If you are facing criminal charges but are not a lawyer, you are likely to come across a few legal terms that are unfamiliar to you. One that you may encounter is mens rea, a legal concept important to any criminal defense.
Mens rea is Latin for “guilty mind.” Broadly speaking, it is a legal tenet that requires an individual to have criminal intent to be guilty of a crime. When you are planning a criminal defense, mens rea could come up in a few different ways.
A matter of degree
Whether you are facing state or federal criminal charges, you likely know the difference between a misdemeanor and a felony. What you may not realize, though, is that many crimes have varying degrees of seriousness. For example, a crime related to someone’s death may be manslaughter, murder or something in between. Often, the defendant’s state of mind factors into a prosecutor’s decision about which charges to file.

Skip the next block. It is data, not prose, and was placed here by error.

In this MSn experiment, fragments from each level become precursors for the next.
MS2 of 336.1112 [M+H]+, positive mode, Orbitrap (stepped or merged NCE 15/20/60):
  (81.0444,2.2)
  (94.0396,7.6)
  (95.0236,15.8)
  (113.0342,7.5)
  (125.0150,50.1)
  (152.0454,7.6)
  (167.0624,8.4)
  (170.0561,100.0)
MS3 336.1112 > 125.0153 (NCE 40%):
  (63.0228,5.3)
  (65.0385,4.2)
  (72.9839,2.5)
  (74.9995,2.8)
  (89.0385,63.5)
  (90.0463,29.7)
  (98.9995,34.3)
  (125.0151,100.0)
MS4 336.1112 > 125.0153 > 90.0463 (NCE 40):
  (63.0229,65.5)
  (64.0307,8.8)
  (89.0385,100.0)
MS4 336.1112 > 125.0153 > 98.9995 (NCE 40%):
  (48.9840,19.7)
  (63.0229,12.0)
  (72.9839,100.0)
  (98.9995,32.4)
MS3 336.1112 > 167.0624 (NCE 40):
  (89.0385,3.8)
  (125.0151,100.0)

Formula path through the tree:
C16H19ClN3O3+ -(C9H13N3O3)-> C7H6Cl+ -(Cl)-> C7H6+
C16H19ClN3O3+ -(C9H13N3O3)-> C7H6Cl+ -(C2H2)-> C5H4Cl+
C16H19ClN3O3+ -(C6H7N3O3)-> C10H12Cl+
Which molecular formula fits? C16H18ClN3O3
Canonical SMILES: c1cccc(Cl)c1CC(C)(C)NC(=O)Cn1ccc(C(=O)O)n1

While most crimes in the United States require mens rea, a few offenses have strict liability. With these offenses, you are guilty whether you intended to commit a crime or not. Many traffic offenses fall into this category. Whether you are facing charges for a strict liability offense or one that requires criminal intent, communicating effectively with your attorney about your mental state is important.
Charging and sentencing
Sometimes, criminal intent may affect both the charges prosecutors bring and the sentences defendants receive. For example, if you lack the mental capacity to understand the consequences of your actions, you may face no charges, or you may have a successful insanity defense. Furthermore, judges may consider your mental state when punishing you for criminal behavior. If you intended to commit a crime but your actions were justifiable, you may face no punishment.
Though mens rea is an archaic Latin phrase, it may play an important role in your criminal defense. By understanding how your mental state could affect the outcome of your case, you can better plan both for defending yourself and asserting your legal rights.